by Nick Welsh

The California Coastal Commission unanimously rejected an appeal
filed by four Santa Maria residents against a plan to dispose of
two million tons of contaminated sands from Unocal’s former oil
fields near the Guadalupe dunes in San Luis Obispo County to the
Santa Maria landfill, located about 100 yards from the Santa Maria
River. The appellants complained that they’d never been given a
chance to comment on the Environmental Impact Report prepared for
the shipment of sand — 100 to 150 dump truck trips per day for as
many as four years — past their homes. They objected that the plan
had been approved by the supervisors of San Luis Obispo County
(where the sand originated) but that the sand would be disposed of
in Santa Barbara County. “We were never notified of anything,”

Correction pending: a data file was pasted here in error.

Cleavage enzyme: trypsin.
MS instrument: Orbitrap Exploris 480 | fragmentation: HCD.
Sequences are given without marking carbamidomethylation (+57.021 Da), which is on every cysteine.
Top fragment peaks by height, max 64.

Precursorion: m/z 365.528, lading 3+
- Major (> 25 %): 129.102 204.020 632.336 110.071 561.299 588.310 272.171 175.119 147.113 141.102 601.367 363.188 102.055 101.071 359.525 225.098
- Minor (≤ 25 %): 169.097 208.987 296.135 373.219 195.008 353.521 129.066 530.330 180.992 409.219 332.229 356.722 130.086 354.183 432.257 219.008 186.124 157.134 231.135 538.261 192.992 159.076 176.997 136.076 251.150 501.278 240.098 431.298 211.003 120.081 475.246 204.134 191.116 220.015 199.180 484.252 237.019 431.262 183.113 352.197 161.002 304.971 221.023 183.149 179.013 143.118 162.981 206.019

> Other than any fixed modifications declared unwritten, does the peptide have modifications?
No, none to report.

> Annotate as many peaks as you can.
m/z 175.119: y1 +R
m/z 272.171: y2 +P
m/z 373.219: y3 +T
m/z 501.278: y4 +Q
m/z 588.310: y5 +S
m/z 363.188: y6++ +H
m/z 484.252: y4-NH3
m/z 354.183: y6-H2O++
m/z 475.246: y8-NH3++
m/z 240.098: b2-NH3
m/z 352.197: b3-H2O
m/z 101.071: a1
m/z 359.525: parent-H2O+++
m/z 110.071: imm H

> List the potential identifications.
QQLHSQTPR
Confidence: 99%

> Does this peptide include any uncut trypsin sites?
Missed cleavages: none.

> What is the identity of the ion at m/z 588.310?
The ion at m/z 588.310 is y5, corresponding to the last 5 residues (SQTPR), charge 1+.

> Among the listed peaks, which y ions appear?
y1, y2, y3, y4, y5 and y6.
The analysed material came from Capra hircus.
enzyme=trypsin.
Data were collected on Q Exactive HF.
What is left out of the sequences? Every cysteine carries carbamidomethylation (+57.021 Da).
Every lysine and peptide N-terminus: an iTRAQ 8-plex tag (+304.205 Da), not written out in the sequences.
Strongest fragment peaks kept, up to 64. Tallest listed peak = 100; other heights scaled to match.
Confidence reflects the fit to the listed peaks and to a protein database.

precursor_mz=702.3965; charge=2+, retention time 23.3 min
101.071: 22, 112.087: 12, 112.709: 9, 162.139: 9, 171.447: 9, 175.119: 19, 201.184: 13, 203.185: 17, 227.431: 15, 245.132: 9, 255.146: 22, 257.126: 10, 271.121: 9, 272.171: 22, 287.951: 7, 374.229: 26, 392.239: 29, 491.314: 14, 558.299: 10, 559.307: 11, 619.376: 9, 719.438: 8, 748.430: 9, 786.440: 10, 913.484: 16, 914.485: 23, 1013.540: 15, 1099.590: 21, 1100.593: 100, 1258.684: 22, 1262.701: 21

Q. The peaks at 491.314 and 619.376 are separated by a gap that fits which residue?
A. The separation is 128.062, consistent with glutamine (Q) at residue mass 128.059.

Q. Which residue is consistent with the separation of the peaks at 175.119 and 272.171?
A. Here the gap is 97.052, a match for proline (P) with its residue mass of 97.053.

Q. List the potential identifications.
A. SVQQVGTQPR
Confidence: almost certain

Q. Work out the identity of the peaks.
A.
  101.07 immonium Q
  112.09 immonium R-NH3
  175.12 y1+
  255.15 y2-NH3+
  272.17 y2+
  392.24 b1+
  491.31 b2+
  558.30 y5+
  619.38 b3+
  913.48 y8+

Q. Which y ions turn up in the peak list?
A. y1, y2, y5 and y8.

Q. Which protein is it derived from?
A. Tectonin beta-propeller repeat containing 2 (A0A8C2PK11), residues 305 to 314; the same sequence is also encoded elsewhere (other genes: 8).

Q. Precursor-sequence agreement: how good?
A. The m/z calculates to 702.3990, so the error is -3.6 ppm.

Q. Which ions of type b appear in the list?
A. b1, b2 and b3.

protested Dan Kirk, a Santa Maria resident, who described himself
as “being a little to the right of Attila the Hun.” The sand in
question was contaminated in the largest underground oil spill in
United States history, as industrial solvents leaked from their
underground pipes during a 50 year period.

For the City of Santa Maria, the tip fees charged for sand
disposal will generate between $6 and $16 million. Critics worry
that because of the landfill’s proximity to the river — and the
weakness of the nearby levees — the presence of so much
contaminated soil could pose unacceptable risks. In addition, they
note that the landfill is not lined, though dump operators have
insisted they will place a protective lining underneath and on top
of the sand in question to prevent leaching. Coastal Commission
staff recommended the commissioners reject the appeal, arguing that
the lack of public notice did not constitute sufficient grounds for
stopping the project. Kirk said he and his colleagues are currently
appraising their legal options.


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